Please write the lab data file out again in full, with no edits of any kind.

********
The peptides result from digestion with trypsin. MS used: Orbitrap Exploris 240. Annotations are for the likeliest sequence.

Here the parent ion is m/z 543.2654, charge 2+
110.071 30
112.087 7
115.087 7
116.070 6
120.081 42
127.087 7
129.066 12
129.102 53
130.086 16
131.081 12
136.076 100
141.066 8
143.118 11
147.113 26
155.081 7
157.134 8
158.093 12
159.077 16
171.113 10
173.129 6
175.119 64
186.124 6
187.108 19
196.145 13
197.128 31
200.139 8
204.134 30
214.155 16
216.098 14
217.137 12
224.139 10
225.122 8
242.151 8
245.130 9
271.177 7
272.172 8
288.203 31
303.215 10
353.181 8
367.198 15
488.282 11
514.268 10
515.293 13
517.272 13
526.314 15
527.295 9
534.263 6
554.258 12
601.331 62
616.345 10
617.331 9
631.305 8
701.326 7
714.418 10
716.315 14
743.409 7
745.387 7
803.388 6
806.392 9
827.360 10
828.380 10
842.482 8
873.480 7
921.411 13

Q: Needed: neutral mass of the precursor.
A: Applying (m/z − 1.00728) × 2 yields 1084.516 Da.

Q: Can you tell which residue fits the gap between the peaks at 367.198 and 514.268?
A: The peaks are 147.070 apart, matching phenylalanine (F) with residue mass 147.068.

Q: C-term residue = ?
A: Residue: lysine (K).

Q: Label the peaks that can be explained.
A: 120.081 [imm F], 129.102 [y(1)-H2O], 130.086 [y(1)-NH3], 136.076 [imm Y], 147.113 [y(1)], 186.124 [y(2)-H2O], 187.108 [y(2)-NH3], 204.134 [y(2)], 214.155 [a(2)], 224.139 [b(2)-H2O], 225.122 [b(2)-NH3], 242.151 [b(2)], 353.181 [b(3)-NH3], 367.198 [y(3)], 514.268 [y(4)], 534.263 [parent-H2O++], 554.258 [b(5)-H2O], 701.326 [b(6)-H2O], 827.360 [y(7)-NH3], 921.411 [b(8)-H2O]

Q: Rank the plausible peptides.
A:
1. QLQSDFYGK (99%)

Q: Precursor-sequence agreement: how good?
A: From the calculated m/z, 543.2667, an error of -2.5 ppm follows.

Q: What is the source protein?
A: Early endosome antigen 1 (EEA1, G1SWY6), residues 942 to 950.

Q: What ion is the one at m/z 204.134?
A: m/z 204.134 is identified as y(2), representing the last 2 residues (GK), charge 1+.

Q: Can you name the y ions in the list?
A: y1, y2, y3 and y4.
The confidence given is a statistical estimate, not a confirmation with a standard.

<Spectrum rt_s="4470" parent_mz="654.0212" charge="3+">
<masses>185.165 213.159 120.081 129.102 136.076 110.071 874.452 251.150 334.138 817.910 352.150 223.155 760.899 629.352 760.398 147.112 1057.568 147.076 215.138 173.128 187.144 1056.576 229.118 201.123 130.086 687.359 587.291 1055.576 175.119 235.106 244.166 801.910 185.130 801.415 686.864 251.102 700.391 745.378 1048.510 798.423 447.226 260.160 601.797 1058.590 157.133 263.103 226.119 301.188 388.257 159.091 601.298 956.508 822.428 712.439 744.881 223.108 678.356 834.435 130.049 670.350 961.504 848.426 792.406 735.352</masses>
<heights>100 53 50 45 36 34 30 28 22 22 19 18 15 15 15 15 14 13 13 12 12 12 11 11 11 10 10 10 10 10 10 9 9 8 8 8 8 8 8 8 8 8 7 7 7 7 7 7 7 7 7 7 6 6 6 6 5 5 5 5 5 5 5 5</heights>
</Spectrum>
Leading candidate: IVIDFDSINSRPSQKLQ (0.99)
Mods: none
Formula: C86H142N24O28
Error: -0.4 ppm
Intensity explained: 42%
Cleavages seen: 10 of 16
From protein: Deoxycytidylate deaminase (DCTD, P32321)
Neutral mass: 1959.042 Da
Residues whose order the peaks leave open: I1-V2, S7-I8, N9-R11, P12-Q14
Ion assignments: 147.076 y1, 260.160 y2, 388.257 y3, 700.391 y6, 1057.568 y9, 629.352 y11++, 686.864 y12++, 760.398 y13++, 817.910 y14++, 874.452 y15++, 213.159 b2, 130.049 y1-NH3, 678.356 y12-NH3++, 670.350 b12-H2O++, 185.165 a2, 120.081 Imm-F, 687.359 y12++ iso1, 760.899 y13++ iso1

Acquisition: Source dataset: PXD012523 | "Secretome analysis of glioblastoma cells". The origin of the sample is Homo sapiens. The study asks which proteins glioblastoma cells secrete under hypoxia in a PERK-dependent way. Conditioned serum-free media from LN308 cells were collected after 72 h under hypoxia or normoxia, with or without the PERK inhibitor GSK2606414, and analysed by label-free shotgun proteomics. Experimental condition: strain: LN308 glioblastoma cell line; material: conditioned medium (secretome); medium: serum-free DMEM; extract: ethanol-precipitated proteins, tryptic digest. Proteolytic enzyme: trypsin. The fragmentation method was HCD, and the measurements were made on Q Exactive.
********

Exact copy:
The peptides result from digestion with trypsin. MS used: Orbitrap Exploris 240. Annotations are for the likeliest sequence.

Here the parent ion is m/z 543.2654, charge 2+
110.071 30
112.087 7
115.087 7
116.070 6
120.081 42
127.087 7
129.066 12
129.102 53
130.086 16
131.081 12
136.076 100
141.066 8
143.118 11
147.113 26
155.081 7
157.134 8
158.093 12
159.077 16
171.113 10
173.129 6
175.119 64
186.124 6
187.108 19
196.145 13
197.128 31
200.139 8
204.134 30
214.155 16
216.098 14
217.137 12
224.139 10
225.122 8
242.151 8
245.130 9
271.177 7
272.172 8
288.203 31
303.215 10
353.181 8
367.198 15
488.282 11
514.268 10
515.293 13
517.272 13
526.314 15
527.295 9
534.263 6
554.258 12
601.331 62
616.345 10
617.331 9
631.305 8
701.326 7
714.418 10
716.315 14
743.409 7
745.387 7
803.388 6
806.392 9
827.360 10
828.380 10
842.482 8
873.480 7
921.411 13

Q: Needed: neutral mass of the precursor.
A: Applying (m/z − 1.00728) × 2 yields 1084.516 Da.

Q: Can you tell which residue fits the gap between the peaks at 367.198 and 514.268?
A: The peaks are 147.070 apart, matching phenylalanine (F) with residue mass 147.068.

Q: C-term residue = ?
A: Residue: lysine (K).

Q: Label the peaks that can be explained.
A: 120.081 [imm F], 129.102 [y(1)-H2O], 130.086 [y(1)-NH3], 136.076 [imm Y], 147.113 [y(1)], 186.124 [y(2)-H2O], 187.108 [y(2)-NH3], 204.134 [y(2)], 214.155 [a(2)], 224.139 [b(2)-H2O], 225.122 [b(2)-NH3], 242.151 [b(2)], 353.181 [b(3)-NH3], 367.198 [y(3)], 514.268 [y(4)], 534.263 [parent-H2O++], 554.258 [b(5)-H2O], 701.326 [b(6)-H2O], 827.360 [y(7)-NH3], 921.411 [b(8)-H2O]

Q: Rank the plausible peptides.
A:
1. QLQSDFYGK (99%)

Q: Precursor-sequence agreement: how good?
A: From the calculated m/z, 543.2667, an error of -2.5 ppm follows.

Q: What is the source protein?
A: Early endosome antigen 1 (EEA1, G1SWY6), residues 942 to 950.

Q: What ion is the one at m/z 204.134?
A: m/z 204.134 is identified as y(2), representing the last 2 residues (GK), charge 1+.

Q: Can you name the y ions in the list?
A: y1, y2, y3 and y4.
The confidence given is a statistical estimate, not a confirmation with a standard.

<Spectrum rt_s="4470" parent_mz="654.0212" charge="3+">
<masses>185.165 213.159 120.081 129.102 136.076 110.071 874.452 251.150 334.138 817.910 352.150 223.155 760.899 629.352 760.398 147.112 1057.568 147.076 215.138 173.128 187.144 1056.576 229.118 201.123 130.086 687.359 587.291 1055.576 175.119 235.106 244.166 801.910 185.130 801.415 686.864 251.102 700.391 745.378 1048.510 798.423 447.226 260.160 601.797 1058.590 157.133 263.103 226.119 301.188 388.257 159.091 601.298 956.508 822.428 712.439 744.881 223.108 678.356 834.435 130.049 670.350 961.504 848.426 792.406 735.352</masses>
<heights>100 53 50 45 36 34 30 28 22 22 19 18 15 15 15 15 14 13 13 12 12 12 11 11 11 10 10 10 10 10 10 9 9 8 8 8 8 8 8 8 8 8 7 7 7 7 7 7 7 7 7 7 6 6 6 6 5 5 5 5 5 5 5 5</heights>
</Spectrum>
Leading candidate: IVIDFDSINSRPSQKLQ (0.99)
Mods: none
Formula: C86H142N24O28
Error: -0.4 ppm
Intensity explained: 42%
Cleavages seen: 10 of 16
From protein: Deoxycytidylate deaminase (DCTD, P32321)
Neutral mass: 1959.042 Da
Residues whose order the peaks leave open: I1-V2, S7-I8, N9-R11, P12-Q14
Ion assignments: 147.076 y1, 260.160 y2, 388.257 y3, 700.391 y6, 1057.568 y9, 629.352 y11++, 686.864 y12++, 760.398 y13++, 817.910 y14++, 874.452 y15++, 213.159 b2, 130.049 y1-NH3, 678.356 y12-NH3++, 670.350 b12-H2O++, 185.165 a2, 120.081 Imm-F, 687.359 y12++ iso1, 760.899 y13++ iso1

Acquisition: Source dataset: PXD012523 | "Secretome analysis of glioblastoma cells". The origin of the sample is Homo sapiens. The study asks which proteins glioblastoma cells secrete under hypoxia in a PERK-dependent way. Conditioned serum-free media from LN308 cells were collected after 72 h under hypoxia or normoxia, with or without the PERK inhibitor GSK2606414, and analysed by label-free shotgun proteomics. Experimental condition: strain: LN308 glioblastoma cell line; material: conditioned medium (secretome); medium: serum-free DMEM; extract: ethanol-precipitated proteins, tryptic digest. Proteolytic enzyme: trypsin. The fragmentation method was HCD, and the measurements were made on Q Exactive.